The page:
Chemotherapy / Hormone Therapy / Biological therapy
Chemotherapy is the use of anti-cancer medications to kill malignant cells. The medications are taken in pill form or injected into the bloodstream. When chemotherapy is given after breast-cancer surgery, it's known as adjuvant therapy. When it is given before breast cancer surgery it is known as neo-adjuvant therapy. The goal is to kill any hidden cancerous cells that may have escaped the breast. Because chemotherapy kills cancerous cells throughout the body, it may help prevent the disease from spreading. It can also significantly reduce the risk of recurrence. Chemotherapy is usually given in cycles: a treatment period followed by a recovery period, and so on. Cycles may be weekly, every two weeks, or every three weeks. Chemotherapy may last for 3 – 6 months or longer in some circumstances.
In the video below, Medical Oncologist, Dr. Erin Ellis explains how chemotherapy is used for breast cancer.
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Anti-estrogen hormone therapy can slow the growth of breast-cancer cells that are sensitive to the female hormone estrogen. The most frequently used hormonal medications are tamoxifen and aromatase inhibitors (such as arimidex and femara), which are given in pill form. When prescribed as a supplemental therapy for early-stage breast cancer, treatment generally lasts five years.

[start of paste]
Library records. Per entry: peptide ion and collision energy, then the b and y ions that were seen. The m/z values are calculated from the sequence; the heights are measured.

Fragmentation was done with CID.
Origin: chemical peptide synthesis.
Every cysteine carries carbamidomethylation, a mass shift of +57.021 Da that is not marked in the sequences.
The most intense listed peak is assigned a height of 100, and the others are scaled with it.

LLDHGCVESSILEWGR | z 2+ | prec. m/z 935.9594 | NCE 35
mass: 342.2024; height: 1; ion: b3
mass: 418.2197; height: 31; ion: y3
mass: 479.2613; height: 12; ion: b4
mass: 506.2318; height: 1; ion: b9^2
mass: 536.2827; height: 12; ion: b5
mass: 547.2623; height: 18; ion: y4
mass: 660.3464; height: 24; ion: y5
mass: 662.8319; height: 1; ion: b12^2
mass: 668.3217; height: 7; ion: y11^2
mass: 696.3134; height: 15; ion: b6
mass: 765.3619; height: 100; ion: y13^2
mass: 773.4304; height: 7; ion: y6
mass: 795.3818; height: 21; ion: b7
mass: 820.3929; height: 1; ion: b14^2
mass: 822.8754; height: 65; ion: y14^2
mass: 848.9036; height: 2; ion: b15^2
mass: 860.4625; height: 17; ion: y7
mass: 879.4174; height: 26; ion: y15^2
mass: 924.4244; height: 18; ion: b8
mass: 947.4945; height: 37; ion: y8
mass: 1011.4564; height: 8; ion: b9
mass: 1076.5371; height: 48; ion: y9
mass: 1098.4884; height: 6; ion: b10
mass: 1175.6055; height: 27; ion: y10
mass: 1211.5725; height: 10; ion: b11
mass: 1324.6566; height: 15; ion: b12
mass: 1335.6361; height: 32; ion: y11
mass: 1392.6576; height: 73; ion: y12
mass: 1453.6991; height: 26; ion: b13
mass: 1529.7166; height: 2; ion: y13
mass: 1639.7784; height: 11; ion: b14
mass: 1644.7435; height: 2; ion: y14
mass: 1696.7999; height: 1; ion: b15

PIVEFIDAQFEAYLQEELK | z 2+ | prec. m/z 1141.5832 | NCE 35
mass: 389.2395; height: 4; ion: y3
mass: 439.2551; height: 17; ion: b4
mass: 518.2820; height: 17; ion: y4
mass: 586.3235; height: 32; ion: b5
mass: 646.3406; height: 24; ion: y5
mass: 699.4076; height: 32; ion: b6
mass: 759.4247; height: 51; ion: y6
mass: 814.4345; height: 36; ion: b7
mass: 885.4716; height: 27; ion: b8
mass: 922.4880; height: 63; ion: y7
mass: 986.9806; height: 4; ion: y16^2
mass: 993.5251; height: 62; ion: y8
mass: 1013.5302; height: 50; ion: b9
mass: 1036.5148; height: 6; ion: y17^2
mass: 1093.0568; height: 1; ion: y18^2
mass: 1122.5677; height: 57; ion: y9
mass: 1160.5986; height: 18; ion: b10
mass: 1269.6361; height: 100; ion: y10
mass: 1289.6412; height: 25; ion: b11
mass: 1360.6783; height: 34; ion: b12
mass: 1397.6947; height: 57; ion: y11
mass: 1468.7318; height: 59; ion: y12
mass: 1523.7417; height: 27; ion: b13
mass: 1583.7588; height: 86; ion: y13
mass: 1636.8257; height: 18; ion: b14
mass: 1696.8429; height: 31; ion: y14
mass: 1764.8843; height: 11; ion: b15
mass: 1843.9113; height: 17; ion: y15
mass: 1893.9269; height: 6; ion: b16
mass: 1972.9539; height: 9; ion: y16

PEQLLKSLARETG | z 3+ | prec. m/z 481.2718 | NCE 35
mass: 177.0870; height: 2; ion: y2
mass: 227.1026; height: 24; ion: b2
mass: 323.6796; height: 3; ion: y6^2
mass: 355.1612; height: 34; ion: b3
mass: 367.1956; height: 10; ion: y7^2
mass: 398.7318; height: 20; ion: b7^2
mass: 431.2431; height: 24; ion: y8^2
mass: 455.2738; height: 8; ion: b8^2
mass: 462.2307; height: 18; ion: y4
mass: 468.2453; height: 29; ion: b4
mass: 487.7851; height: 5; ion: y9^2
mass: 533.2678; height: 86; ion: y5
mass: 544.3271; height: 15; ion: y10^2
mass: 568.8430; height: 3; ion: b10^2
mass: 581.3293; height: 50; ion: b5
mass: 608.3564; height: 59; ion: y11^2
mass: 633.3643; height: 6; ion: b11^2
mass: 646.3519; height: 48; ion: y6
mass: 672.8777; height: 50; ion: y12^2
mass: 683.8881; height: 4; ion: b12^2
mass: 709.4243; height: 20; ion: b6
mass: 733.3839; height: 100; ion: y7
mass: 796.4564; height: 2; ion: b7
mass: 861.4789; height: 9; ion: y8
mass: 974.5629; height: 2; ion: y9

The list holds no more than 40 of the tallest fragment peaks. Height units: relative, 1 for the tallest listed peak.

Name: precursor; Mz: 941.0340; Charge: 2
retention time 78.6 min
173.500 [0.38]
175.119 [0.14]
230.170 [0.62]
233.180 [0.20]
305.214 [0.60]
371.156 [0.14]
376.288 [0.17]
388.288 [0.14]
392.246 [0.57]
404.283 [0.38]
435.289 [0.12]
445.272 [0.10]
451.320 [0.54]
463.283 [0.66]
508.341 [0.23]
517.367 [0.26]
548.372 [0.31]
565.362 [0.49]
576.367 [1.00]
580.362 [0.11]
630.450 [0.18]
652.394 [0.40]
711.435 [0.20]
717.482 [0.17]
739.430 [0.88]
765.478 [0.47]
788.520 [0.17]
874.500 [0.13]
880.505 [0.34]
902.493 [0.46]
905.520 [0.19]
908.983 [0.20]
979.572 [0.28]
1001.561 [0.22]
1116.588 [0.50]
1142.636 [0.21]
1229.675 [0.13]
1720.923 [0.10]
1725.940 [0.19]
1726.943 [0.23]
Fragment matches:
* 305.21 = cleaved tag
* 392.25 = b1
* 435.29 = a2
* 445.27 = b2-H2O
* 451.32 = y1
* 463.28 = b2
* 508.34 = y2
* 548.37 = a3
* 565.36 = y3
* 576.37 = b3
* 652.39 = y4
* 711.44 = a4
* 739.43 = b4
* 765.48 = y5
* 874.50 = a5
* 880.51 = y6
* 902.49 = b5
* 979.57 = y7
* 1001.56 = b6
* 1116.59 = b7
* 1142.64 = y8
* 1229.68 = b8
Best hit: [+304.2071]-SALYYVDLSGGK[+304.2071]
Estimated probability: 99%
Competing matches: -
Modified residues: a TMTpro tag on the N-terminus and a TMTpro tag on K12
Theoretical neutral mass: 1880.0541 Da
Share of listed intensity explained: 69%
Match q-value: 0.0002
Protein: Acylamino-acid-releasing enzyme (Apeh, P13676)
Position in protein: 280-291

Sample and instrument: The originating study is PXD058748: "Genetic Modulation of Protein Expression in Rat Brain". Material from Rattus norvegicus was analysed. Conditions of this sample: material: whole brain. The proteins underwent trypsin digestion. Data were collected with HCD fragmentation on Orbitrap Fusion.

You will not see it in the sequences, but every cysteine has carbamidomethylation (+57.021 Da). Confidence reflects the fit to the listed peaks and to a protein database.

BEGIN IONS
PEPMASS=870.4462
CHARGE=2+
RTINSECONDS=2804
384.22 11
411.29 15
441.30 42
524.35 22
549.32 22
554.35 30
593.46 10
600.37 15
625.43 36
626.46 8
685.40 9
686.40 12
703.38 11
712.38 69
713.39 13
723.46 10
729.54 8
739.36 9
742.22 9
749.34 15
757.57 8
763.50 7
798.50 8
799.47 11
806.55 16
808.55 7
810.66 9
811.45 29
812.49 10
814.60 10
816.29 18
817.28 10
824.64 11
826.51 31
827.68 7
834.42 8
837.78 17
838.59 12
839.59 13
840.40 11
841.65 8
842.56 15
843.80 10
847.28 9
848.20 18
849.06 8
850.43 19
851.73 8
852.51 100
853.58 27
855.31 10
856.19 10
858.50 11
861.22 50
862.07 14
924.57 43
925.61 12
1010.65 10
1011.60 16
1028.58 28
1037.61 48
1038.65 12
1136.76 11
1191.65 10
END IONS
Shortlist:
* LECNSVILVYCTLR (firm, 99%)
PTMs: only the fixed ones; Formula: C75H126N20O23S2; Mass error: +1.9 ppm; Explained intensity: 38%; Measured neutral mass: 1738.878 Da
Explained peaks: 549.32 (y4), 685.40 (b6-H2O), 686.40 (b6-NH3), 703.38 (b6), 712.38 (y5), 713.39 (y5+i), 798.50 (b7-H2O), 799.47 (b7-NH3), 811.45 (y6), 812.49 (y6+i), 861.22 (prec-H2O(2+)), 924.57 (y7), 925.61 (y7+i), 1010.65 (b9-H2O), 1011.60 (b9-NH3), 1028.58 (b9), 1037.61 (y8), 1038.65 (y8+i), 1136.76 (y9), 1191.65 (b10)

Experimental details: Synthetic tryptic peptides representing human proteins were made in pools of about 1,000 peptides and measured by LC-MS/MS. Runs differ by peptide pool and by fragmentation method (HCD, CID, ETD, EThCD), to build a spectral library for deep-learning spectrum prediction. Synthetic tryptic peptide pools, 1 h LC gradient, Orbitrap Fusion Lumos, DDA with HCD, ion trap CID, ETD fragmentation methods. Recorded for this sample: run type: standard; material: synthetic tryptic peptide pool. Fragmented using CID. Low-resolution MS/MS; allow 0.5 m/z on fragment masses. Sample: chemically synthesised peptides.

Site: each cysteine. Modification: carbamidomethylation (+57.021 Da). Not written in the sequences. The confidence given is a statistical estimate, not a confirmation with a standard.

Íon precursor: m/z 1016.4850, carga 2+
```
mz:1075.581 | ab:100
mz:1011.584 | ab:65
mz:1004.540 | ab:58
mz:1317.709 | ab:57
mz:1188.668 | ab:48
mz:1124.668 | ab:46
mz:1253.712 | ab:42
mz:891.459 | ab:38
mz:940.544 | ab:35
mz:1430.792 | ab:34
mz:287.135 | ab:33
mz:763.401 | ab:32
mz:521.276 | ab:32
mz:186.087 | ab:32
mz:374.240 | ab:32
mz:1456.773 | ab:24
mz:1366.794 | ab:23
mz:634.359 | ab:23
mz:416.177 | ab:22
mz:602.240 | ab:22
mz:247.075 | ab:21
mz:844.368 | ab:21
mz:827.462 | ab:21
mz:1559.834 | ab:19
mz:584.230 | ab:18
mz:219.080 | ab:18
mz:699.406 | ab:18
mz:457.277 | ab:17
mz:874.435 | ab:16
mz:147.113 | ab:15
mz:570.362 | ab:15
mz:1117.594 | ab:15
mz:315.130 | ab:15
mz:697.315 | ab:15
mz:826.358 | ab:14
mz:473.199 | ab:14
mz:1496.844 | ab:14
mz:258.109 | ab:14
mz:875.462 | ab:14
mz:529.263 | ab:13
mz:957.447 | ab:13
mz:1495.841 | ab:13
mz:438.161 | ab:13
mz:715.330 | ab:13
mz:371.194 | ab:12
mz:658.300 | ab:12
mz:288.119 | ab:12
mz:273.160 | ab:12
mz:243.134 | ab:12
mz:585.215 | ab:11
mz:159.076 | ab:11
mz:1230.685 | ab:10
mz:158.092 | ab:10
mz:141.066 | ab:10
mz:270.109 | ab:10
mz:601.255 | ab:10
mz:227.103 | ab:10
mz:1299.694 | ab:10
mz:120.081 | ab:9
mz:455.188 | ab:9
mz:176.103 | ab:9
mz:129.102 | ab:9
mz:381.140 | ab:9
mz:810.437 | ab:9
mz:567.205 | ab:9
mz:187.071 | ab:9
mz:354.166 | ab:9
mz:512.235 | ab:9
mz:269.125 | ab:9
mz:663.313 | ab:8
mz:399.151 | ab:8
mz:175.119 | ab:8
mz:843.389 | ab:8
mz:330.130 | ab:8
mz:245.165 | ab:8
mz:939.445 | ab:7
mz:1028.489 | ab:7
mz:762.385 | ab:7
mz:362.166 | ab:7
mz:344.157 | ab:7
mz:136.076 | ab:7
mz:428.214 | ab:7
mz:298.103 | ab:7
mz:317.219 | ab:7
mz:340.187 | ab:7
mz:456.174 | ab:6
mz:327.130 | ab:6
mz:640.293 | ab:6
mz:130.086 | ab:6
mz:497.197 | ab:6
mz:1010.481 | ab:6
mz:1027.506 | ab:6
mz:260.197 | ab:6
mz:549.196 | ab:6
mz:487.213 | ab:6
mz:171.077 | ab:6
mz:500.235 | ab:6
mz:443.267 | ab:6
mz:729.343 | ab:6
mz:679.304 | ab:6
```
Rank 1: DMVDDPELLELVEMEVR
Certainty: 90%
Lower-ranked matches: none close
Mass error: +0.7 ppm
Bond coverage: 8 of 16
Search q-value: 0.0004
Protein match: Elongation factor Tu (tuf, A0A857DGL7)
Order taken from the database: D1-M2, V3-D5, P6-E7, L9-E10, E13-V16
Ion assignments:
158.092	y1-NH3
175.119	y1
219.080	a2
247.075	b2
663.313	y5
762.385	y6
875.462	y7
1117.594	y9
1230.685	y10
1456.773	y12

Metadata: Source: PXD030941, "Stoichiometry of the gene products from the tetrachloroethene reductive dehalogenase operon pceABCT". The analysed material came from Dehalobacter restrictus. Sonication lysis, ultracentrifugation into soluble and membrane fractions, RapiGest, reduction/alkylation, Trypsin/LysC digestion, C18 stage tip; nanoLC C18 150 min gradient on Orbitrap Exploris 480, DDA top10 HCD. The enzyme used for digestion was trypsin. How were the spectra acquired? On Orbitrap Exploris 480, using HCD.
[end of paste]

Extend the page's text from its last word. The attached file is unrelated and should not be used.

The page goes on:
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Biological Therapy (Immunotherapy)
This is called biological therapy, “immunotherapy”, or targeted therapy. Immunotherapy is the use of treatments that enhance the body's immune-system response to a disease, such as cancer. Herceptin is an example of an immunotherapy. Some breast cancers overproduce a substance called HER-2/neu. Herceptin can help the immune system target the cancer cells that over-express HER-2/neu. This treatment is administered intravenously (through a vein) in an outpatient setting.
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